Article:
The first time I ever saw a Greyhound, I didn't know what it was. I was being "introduced" to the US Army at Ft. Riley, Kansas. I formed my lasting impression of summer in Kansas then; it's either 106 degrees F or it's raining on you. Anyway, the Army gave us a 3 day weekend over the 4th of July and allowed us to leave the post. I chose to go over to Abilene, KS because it was the only town I'd ever heard of anywhere near Ft. Riley. I stayed in the "Super 8" motel and became reacquainted with things I had forgotten about. Air conditioning, meals that I didn't have to stand in line for, a bathtub; you know, things that don't exist in the Army. So I was driving around Abilene and I saw all these strange looking animals. They were definitely farm animals being raised on farms. Just laying there out in pens enjoying the sun, or the shade, as it pleased their fancy. What were these creatures? I didn't know. They kind of looked like deer, but I couldn't place 'em. This 'disturbed' me, but I was too proud to ask - My father was a displaced Illinois corn farmer and I grew up in rural Illinois. I was embarrassed that I didn't know a farm animal. Oh well, back to the Army. 20 years later, they opened Greyhound tracks in Wisconsin. I was working in our Illinois backyard and came up with an idea. I ask my wife if she would like to go see a Greyhound race. We drove up to Geneva Lakes. I walked in, bought a program, found a racer named "Flying Speed", liked the name, bet $2 to win on him, and collected $18.60. We had a nice lunch, then went down by trackside. I was just fascinated by the way the Greyhounds' eyes were riveted on the lure and their athletic ability. Twelve years latter, the wife has left and taken our pet Greyhounds with her. I'll be at Geneva Lakes tomorrow afternoon. Two of my Greyhounds will be running. It will be a magnificent Wisconsin September afternoon. There is no place I'd rather be on this Earth than to be at Geneva Lakes watching those pups run.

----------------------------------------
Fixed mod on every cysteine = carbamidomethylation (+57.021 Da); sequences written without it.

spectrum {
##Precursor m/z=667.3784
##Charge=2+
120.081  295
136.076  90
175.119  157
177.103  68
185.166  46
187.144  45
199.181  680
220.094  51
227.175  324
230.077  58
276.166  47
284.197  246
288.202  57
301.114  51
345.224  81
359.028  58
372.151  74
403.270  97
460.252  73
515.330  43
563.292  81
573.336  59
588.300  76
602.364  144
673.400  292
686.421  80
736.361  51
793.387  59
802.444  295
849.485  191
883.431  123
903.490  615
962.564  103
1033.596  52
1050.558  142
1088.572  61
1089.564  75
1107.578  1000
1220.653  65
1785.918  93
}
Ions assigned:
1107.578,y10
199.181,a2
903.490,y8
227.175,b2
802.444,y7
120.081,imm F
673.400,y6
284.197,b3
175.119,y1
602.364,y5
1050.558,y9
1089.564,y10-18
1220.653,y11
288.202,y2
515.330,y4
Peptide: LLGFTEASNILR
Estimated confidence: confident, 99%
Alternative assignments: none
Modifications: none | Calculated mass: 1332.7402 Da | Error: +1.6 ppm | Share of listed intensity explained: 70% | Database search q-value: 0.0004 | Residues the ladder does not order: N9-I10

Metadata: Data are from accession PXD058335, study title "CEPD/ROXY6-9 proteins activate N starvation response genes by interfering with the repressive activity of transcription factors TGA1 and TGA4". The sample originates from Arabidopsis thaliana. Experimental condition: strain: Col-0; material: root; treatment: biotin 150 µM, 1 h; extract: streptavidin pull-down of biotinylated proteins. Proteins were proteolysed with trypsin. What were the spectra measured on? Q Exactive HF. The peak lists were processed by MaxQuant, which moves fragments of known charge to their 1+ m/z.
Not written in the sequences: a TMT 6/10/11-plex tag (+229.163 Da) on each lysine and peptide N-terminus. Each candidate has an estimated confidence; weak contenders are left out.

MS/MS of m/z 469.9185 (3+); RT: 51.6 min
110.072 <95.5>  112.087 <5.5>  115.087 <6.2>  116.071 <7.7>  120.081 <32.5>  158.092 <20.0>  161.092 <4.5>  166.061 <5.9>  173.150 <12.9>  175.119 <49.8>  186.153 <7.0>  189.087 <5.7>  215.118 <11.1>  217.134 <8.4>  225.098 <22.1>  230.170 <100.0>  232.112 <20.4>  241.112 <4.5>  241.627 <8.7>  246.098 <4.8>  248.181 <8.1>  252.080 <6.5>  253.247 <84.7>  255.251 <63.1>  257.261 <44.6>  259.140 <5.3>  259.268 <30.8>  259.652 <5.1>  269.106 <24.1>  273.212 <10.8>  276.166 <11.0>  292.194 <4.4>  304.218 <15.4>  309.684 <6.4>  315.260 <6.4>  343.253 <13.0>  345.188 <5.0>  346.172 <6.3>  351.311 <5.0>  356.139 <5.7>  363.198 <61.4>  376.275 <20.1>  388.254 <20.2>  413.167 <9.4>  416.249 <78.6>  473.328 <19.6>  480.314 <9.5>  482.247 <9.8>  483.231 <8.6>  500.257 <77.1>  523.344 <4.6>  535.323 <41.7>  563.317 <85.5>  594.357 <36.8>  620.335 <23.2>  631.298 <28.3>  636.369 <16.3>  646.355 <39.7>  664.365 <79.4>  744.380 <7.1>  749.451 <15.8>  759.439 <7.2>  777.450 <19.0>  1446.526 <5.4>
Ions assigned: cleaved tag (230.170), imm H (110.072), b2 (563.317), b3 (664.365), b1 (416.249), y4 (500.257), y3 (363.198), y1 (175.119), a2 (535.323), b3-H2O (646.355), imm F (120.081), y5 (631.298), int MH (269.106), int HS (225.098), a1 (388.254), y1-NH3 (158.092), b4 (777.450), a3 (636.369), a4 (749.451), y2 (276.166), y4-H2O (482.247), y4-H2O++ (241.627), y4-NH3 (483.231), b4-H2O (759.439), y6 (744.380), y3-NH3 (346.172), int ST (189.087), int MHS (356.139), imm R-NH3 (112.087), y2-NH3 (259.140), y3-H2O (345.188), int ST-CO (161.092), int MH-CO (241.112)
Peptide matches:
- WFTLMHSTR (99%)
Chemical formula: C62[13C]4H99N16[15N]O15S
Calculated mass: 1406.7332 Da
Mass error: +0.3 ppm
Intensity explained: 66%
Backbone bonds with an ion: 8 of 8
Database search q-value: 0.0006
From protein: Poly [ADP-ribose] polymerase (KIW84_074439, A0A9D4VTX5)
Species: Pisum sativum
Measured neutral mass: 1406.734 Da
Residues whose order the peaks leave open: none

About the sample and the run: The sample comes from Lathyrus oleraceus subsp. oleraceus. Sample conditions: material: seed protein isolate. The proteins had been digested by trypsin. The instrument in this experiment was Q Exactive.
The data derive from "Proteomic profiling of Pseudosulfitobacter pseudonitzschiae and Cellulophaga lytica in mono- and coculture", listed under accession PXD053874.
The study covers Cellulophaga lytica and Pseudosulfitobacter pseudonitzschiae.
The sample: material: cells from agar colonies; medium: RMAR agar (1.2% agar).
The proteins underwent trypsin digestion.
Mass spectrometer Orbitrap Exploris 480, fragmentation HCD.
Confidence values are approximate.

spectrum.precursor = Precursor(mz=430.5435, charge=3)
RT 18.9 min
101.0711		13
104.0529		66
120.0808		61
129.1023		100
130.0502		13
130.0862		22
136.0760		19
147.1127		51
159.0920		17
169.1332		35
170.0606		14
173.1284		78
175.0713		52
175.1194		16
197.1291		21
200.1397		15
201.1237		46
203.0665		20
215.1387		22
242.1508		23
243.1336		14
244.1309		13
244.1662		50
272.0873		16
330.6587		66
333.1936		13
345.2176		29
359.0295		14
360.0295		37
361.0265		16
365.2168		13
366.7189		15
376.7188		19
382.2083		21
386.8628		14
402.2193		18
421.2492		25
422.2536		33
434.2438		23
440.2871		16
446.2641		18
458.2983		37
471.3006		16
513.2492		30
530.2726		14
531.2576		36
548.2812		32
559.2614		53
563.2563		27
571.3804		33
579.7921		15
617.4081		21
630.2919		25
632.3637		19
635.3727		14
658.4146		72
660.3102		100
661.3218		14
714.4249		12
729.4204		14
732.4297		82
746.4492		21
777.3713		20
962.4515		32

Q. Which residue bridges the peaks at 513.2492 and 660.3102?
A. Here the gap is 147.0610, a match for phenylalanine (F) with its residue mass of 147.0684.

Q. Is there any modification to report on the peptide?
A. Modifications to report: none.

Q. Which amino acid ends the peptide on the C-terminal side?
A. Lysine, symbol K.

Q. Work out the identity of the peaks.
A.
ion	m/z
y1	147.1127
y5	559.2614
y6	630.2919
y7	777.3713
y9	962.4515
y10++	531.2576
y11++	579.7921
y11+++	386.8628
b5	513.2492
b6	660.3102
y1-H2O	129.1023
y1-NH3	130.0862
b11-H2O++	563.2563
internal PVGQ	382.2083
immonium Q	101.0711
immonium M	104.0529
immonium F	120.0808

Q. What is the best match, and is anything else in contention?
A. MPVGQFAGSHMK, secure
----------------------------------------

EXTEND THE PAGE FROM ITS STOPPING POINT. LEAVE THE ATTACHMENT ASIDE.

Donna Moore, Kennel Owner
We began with 1 dog in 1994 and have taken the theory.... that greyhounds are like potato chips, you can't have just one.... to the ultimate extreme. Now we have a racing kennel and farm.
In the kennel:
- Biggest Hambone (other than Ripley)...MC Hurrycain
- Turnout Pen Enforcer....Talentedmrripley
- Biggest Troublemaker....Ellen Ripley
- Likes to be Bossy.....JNB Keeper, Rancho Foxy
- Biggest Love.....Jolly Mon Sing
- Noisiest.....JNB OK Morgan, Robpeterpaypaul
- Quietest.....Lynnie the Pooh and Trubee
- Biggest Smiler....Perpetual Smiler
- Biggest Kisser....Any Frosty River pup
My personal favorites: Tempo Cyrix, JNB Littledipper, Switzler Onyx. I have the official title of Business Manager spelled "gofer". I do make sure everyone gets paid which puts me at the top of the pecking order. I also do the bloodline research and decide who gets bred to who which can put me on the bottom of the pecking order even faster. I've worked at a lot of different jobs in my life; started out as a Admin Specialist for the US Army in Okinawa, then Purchasing Agent (and later a Civil Engineering Technician) with the US Forest Service. After Reagan downsized, I spent a couple of years in college, forever remaining a junior majoring in History. I have run a Sports Collectible retail store, tried to control obnoxious people as an event Security officer, and ultimately finished up my non dog related work as a Human Resources Specialist for St. Joseph's hospital. I can honestly say I have never had as much reward as I have working with the dogs.
Charles Moore, Greyhound Breeder